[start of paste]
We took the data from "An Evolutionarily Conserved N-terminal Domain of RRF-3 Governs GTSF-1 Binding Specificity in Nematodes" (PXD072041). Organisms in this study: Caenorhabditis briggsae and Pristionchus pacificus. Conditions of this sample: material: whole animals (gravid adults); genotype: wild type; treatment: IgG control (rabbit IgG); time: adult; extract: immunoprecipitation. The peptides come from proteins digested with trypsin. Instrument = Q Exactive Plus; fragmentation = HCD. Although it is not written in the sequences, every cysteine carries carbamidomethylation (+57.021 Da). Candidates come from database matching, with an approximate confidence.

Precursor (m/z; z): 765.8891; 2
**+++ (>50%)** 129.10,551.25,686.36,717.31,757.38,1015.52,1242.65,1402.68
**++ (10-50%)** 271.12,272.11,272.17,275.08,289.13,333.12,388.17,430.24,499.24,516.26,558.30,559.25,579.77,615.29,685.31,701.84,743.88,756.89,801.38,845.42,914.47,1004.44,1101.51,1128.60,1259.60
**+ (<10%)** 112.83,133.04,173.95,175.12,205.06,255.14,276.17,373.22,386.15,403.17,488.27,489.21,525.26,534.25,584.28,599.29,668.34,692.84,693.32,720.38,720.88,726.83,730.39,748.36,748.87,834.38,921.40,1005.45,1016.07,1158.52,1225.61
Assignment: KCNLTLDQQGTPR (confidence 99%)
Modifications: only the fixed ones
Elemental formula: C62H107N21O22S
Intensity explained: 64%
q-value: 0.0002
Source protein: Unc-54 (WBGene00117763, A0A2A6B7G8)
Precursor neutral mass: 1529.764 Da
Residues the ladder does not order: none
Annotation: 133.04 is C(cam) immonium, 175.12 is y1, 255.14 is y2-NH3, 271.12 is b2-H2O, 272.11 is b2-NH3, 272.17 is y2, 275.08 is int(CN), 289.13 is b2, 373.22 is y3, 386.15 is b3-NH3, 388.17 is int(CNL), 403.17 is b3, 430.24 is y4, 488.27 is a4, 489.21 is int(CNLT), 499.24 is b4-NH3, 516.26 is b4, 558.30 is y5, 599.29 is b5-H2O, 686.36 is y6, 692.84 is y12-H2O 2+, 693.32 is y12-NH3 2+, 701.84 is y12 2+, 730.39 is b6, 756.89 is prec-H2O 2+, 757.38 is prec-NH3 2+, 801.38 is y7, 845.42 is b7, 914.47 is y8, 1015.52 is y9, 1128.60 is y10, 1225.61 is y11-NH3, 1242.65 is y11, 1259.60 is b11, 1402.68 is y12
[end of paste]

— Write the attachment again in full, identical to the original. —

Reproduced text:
We took the data from "An Evolutionarily Conserved N-terminal Domain of RRF-3 Governs GTSF-1 Binding Specificity in Nematodes" (PXD072041). Organisms in this study: Caenorhabditis briggsae and Pristionchus pacificus. Conditions of this sample: material: whole animals (gravid adults); genotype: wild type; treatment: IgG control (rabbit IgG); time: adult; extract: immunoprecipitation. The peptides come from proteins digested with trypsin. Instrument = Q Exactive Plus; fragmentation = HCD. Although it is not written in the sequences, every cysteine carries carbamidomethylation (+57.021 Da). Candidates come from database matching, with an approximate confidence.

Precursor (m/z; z): 765.8891; 2
**+++ (>50%)** 129.10,551.25,686.36,717.31,757.38,1015.52,1242.65,1402.68
**++ (10-50%)** 271.12,272.11,272.17,275.08,289.13,333.12,388.17,430.24,499.24,516.26,558.30,559.25,579.77,615.29,685.31,701.84,743.88,756.89,801.38,845.42,914.47,1004.44,1101.51,1128.60,1259.60
**+ (<10%)** 112.83,133.04,173.95,175.12,205.06,255.14,276.17,373.22,386.15,403.17,488.27,489.21,525.26,534.25,584.28,599.29,668.34,692.84,693.32,720.38,720.88,726.83,730.39,748.36,748.87,834.38,921.40,1005.45,1016.07,1158.52,1225.61
Assignment: KCNLTLDQQGTPR (confidence 99%)
Modifications: only the fixed ones
Elemental formula: C62H107N21O22S
Intensity explained: 64%
q-value: 0.0002
Source protein: Unc-54 (WBGene00117763, A0A2A6B7G8)
Precursor neutral mass: 1529.764 Da
Residues the ladder does not order: none
Annotation: 133.04 is C(cam) immonium, 175.12 is y1, 255.14 is y2-NH3, 271.12 is b2-H2O, 272.11 is b2-NH3, 272.17 is y2, 275.08 is int(CN), 289.13 is b2, 373.22 is y3, 386.15 is b3-NH3, 388.17 is int(CNL), 403.17 is b3, 430.24 is y4, 488.27 is a4, 489.21 is int(CNLT), 499.24 is b4-NH3, 516.26 is b4, 558.30 is y5, 599.29 is b5-H2O, 686.36 is y6, 692.84 is y12-H2O 2+, 693.32 is y12-NH3 2+, 701.84 is y12 2+, 730.39 is b6, 756.89 is prec-H2O 2+, 757.38 is prec-NH3 2+, 801.38 is y7, 845.42 is b7, 914.47 is y8, 1015.52 is y9, 1128.60 is y10, 1225.61 is y11-NH3, 1242.65 is y11, 1259.60 is b11, 1402.68 is y12